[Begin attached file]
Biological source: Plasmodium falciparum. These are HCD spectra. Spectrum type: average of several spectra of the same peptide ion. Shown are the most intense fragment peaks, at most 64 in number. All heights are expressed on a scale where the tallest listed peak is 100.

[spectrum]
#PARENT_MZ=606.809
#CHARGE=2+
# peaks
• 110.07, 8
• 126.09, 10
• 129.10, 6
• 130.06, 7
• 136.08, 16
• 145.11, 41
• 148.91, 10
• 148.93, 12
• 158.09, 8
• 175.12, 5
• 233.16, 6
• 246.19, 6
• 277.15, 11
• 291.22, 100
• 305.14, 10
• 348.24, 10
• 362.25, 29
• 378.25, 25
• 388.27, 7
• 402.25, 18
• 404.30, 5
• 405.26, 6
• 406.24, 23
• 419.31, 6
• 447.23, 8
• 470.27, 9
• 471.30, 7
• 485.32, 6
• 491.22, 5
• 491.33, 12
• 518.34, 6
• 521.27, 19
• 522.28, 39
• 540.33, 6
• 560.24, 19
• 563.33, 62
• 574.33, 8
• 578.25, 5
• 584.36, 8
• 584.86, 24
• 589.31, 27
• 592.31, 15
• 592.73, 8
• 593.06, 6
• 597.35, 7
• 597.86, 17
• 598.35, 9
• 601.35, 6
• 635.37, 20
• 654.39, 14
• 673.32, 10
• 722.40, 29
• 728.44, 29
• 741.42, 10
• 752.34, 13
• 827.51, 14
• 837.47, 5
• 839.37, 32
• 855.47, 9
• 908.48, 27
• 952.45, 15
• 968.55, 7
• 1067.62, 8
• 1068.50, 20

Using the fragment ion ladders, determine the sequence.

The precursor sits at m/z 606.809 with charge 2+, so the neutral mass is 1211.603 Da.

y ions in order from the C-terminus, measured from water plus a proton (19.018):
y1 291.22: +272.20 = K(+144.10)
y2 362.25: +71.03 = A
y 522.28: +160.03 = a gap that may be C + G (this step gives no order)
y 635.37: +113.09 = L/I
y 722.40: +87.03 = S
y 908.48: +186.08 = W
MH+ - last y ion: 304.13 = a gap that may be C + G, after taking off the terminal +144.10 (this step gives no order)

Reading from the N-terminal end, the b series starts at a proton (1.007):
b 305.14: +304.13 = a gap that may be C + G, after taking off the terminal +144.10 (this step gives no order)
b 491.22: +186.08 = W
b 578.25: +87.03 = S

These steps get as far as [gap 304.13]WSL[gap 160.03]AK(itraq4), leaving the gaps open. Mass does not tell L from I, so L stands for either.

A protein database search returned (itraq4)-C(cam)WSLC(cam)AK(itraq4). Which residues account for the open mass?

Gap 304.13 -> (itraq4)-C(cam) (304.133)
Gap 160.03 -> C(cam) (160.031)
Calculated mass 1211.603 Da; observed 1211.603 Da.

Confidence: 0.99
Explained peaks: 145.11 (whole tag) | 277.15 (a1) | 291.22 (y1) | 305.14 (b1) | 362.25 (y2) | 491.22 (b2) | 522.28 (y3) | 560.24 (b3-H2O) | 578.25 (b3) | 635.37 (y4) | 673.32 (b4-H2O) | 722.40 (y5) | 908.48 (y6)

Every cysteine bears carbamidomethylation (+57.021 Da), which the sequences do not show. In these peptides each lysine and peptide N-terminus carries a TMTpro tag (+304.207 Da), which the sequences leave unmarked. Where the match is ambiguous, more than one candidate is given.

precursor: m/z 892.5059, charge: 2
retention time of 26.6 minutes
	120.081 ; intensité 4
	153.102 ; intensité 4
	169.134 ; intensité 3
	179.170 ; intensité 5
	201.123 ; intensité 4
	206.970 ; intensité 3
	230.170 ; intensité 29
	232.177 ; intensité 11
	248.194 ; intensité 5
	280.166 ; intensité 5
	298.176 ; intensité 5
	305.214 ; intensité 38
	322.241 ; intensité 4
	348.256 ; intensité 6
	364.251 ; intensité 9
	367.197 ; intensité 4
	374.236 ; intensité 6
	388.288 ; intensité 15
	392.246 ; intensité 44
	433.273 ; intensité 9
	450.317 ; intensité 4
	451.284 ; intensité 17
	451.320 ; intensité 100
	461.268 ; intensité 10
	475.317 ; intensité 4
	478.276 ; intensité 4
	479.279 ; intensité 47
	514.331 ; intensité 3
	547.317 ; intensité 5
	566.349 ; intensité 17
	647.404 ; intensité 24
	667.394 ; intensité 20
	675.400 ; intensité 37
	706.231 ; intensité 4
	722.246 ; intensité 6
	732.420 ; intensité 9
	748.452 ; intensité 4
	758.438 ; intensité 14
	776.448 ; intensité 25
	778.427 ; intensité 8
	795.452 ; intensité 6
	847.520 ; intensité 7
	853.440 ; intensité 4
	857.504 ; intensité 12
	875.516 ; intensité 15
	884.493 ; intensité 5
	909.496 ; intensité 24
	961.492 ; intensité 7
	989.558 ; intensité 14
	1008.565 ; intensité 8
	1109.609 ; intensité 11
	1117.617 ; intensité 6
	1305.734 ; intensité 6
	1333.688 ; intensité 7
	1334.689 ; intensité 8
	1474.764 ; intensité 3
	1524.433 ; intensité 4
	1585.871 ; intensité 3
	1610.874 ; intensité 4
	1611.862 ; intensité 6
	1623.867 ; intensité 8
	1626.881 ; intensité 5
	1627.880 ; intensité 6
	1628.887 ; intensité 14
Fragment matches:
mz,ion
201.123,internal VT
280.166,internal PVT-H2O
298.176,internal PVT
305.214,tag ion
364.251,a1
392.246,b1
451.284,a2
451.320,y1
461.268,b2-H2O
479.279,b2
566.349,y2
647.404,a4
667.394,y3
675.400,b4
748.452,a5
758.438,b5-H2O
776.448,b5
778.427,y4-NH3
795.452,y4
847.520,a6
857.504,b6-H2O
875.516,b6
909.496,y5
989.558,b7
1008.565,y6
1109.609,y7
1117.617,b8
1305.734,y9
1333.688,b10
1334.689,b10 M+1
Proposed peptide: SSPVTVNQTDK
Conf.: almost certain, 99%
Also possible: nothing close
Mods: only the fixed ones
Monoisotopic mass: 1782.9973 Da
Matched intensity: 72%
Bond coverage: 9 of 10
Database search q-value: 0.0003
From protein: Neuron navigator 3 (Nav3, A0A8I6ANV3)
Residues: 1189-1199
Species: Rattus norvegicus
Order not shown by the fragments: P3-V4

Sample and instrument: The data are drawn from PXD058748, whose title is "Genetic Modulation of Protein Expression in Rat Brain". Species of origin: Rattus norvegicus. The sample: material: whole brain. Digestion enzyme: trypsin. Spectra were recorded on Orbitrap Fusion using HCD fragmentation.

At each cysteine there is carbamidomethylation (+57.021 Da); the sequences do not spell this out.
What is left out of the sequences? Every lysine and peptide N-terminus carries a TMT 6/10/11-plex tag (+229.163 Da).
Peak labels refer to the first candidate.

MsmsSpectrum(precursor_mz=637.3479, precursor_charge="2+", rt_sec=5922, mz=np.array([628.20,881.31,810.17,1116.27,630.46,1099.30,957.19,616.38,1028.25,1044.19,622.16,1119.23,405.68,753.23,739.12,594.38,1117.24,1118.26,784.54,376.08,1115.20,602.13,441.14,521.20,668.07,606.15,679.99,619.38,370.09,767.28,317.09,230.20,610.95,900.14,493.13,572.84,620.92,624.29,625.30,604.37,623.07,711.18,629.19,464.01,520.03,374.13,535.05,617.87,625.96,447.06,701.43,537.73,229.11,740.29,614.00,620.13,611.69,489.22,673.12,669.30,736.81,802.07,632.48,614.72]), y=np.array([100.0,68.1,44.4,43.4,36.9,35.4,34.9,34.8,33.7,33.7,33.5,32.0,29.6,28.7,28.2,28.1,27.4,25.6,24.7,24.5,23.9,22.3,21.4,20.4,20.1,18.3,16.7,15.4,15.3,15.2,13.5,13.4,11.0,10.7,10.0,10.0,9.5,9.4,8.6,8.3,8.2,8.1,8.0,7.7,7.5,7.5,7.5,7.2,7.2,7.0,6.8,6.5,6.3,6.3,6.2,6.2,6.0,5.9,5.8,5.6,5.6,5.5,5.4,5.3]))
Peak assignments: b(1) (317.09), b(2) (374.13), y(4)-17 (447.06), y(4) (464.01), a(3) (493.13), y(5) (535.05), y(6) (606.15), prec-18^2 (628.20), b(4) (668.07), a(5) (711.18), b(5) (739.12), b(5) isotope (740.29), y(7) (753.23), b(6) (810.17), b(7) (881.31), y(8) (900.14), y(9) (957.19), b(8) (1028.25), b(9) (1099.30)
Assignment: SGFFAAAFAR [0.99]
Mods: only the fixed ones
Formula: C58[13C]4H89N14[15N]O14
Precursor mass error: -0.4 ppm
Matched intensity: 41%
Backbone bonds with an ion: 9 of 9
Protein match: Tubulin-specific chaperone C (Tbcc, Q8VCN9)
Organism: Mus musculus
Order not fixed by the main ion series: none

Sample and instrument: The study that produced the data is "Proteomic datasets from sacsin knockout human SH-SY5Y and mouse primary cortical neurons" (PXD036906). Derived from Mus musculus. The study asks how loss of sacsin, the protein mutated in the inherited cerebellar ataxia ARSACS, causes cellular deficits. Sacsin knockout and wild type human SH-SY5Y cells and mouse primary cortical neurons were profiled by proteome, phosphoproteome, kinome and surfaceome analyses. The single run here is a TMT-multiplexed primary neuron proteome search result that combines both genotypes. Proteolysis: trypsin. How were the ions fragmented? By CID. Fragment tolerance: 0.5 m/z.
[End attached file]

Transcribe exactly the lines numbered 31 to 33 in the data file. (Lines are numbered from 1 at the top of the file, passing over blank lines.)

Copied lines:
• 470.27, 9
• 471.30, 7
• 485.32, 6